digging in the dirt to find a brighter tomorrow
Lately, we’ve heard a lot of talk about redevelopment. People want to tear up old streets and construct new ones. People are dreaming up riverside parks and pedestrian malls and plazas and mixed use whatchamacallits. Engineers are churning out colorful, well-lit conceptual illustrations with alarming speed and aggression. Planners are planning new plans. Builders are building new buildings.
Well, perhaps it’s time to slow down before our CAD printers run out of ink. I’m sorry, but none of these sexy, new plans and big ideas will enact the kind of positive growth for which the Chippewa Valley yearns. Lucky for all of us, I have the answer to our collective redevelopment conundrum:
The explosion you just heard was your mind blowing. You can talk about green space and shop space and outer space all you want – but I want to take this discussion underground. What if we were able to reinvent the Chippewa Valley, radically changing its character, by combining a phenomenal (and largely imaginary) transportation system with a whole new set of applaudable local attributes? You’re absolutely right – this would be the best thing ever. And with tunnels, we can make it happen.
Firstly and foremostly, tunnels are awesome. Who doesn’t love a first-rate tunnel? As children, we were drawn to build them in sandboxes and snowbanks. As adults, we are compelled to tunnel into the earth for the extraction of coal, the building of doomsday bunkers, and the exploration of the Earth’s cavernous center. You may have heard rumors about tunnel-based travel systems in cities like New York, San Francisco, and Gotham City. I assure you, the rumors are true. And if something is good enough for New York, surely it’s good enough for the Chippewa Valley.
Secondly and aftmostly, tunnels are practical. They save space, they create jobs, and they often have lights at the end of them. More importantly, think of the environmental benefits underground transportation would allow us to reap. Instead of floating into the atmosphere, toxic vehicle emissions would be absorbed by a hearty layer of top soil before leeching into the local water table to remain hidden forever. Seriously, what’s not to love?
I’m not proposing a simple subway service. I’m proposing a Complex Network of Subterranean Tubes (CNST) for the passage of Super Fast Subterranean Trolleys (SFSTs).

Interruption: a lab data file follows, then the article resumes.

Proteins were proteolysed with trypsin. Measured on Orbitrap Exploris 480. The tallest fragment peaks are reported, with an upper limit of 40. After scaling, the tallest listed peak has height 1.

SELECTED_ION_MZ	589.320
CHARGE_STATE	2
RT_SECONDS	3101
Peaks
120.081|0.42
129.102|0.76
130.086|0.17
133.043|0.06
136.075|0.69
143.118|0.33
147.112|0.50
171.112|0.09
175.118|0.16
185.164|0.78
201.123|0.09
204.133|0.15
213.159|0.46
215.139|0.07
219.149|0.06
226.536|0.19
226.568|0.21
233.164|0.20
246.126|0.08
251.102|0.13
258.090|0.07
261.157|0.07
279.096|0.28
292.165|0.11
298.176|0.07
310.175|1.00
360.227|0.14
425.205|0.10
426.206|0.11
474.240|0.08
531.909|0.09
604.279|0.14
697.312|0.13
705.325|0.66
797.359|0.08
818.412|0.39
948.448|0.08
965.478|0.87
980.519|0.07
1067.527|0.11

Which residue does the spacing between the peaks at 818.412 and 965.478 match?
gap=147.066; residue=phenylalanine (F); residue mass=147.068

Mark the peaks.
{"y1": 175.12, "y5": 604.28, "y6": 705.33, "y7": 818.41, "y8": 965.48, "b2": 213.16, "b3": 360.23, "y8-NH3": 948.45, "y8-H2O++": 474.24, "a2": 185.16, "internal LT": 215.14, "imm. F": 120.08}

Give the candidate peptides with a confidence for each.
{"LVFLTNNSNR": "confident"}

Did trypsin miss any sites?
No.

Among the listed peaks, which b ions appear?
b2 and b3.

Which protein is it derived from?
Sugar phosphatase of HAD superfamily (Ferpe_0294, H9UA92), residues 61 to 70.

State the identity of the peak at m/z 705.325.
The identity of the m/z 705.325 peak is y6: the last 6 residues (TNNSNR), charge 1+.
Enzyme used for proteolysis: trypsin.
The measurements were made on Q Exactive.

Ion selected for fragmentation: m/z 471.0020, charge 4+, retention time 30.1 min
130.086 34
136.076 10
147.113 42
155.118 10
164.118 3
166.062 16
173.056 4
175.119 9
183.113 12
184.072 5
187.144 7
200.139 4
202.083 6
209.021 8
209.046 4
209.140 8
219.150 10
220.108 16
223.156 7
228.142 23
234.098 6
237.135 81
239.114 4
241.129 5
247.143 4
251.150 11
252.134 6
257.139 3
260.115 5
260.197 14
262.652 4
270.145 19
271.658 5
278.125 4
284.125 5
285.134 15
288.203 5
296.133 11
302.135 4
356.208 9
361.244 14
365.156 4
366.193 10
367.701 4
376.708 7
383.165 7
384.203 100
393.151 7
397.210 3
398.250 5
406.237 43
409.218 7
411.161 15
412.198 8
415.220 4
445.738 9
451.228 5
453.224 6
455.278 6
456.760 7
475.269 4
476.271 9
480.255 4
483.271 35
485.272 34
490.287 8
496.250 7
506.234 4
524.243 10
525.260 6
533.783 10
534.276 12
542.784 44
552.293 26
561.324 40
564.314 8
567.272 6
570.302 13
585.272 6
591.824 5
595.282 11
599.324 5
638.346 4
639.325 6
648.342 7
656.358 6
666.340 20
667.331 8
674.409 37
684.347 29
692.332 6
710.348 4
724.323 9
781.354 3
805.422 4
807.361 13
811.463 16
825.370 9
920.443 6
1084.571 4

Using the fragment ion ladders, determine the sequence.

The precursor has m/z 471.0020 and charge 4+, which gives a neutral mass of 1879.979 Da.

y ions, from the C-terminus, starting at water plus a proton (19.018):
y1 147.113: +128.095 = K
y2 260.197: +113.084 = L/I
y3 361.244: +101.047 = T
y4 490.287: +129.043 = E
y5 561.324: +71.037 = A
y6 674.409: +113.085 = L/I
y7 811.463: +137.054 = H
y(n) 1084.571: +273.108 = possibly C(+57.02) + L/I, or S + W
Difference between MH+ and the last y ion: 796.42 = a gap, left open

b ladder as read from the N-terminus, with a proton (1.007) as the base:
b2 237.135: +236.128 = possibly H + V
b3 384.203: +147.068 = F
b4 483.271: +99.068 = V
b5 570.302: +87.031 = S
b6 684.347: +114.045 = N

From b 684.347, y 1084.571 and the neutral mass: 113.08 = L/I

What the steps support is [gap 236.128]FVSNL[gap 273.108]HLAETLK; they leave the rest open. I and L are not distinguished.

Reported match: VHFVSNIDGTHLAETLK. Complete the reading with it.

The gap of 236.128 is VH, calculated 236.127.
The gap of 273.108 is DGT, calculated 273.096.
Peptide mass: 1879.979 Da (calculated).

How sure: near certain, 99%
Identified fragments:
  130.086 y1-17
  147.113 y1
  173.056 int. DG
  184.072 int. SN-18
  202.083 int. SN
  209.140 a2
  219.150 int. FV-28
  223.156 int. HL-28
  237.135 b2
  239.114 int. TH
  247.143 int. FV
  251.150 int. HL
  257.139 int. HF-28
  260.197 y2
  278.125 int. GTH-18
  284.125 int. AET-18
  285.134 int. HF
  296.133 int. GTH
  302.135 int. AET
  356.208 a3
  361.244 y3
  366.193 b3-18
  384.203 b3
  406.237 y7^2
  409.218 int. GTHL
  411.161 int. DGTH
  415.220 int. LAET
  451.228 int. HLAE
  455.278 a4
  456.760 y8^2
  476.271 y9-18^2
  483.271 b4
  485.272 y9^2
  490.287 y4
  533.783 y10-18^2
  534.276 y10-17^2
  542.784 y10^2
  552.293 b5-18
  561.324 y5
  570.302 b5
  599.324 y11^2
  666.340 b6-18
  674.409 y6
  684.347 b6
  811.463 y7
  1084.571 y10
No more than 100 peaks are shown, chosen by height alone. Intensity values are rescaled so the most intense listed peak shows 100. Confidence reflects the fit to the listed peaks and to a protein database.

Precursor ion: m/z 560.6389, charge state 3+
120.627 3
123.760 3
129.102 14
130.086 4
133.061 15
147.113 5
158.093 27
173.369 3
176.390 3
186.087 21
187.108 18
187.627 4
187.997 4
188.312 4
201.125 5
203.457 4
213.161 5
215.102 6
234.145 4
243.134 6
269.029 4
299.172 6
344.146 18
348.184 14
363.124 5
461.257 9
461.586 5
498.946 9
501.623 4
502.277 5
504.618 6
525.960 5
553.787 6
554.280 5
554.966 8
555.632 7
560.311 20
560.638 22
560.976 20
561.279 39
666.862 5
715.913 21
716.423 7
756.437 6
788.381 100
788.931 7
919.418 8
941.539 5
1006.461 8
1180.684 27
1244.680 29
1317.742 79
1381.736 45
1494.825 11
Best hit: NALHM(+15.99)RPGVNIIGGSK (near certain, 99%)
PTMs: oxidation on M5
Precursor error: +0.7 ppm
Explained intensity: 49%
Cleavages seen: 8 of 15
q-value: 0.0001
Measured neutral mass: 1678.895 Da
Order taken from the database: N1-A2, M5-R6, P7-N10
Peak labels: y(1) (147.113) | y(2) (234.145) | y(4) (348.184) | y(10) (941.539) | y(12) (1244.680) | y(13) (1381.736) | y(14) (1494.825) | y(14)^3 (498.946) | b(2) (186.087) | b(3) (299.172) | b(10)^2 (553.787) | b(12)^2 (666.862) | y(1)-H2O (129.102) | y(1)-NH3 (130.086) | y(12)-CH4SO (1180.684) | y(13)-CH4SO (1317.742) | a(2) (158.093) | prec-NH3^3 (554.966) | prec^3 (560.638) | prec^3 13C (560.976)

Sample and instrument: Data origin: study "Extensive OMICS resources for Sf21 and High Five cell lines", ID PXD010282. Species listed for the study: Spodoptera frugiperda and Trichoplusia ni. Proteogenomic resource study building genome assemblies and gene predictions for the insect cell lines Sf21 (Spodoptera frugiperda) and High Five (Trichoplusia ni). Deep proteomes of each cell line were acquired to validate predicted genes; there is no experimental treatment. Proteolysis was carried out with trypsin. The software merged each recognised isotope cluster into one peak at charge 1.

What was once a boring twenty minute drive betwixt Chippewa Valley townships could soon be an 18 minute subterranean adventure ending in a mouthful of Chocolate Chip Cookie Dough ice cream.
A fabulous network of underground tubes would be a boon to trans-valley travel. Let me ask you this. Have you ever been strolling about downtown Eau Claire only to ask yourself, “Wow, my sweet tooth is just begging for a treat. I’d love some delicious ice cream from Olson’s Ice Cream, located in scenic downtown Chippewa Falls. But how can I get there quickly and without taking a car, bus, or bicycle?”
The answer is a resounding “tunnels.”
What was once a boring twenty minute drive betwixt Chippewa Valley townships could soon be an 18 minute subterranean adventure ending in a stomach full of Chocolate Chip Cookie Dough ice cream.*
As car travel becomes increasingly uncool, we need to get serious about finding its super cool replacement. Bikes are nice. Busses get the job done. And passenger trains are enjoying what appears to be a comeback.** But people, listen up. We need to be ahead of the curve on this. Why? Tourism, duh.
Everyone I’ve ever met loves the Chippewa Valley’s natural beauty – the trees, rivers, hills, rocks, ferns, soils, and squirrels. But think about it – all of this is merely the surface of our attractive landscape. It’s nothing more than wrapping paper for the glorious gift inside. And you get to the inside via tunnels.
Right below the sod, just begging to be exploited by our local tourism industry, you’ll find magnificent root systems, sparkly geodes, cute families of moles, iron deposits, buried treasure, and the occasional elephant skeleton. Who wouldn’t buy a ticket to see such natural wonders? I know I wouldn’t not buy one.
You know, people like to call us a “city of rivers,” and that’s just fine. I like rivers, too. But can you imagine a tall sign proudly proclaiming that Eau Claire is a “City of Tunnels?” Can you imagine a promotional t-shirt with a large black hole on the front and one on the back? I believe you can.
With tunnels, we’ve got no where to go but up.
*Imaginary travel times are estimated.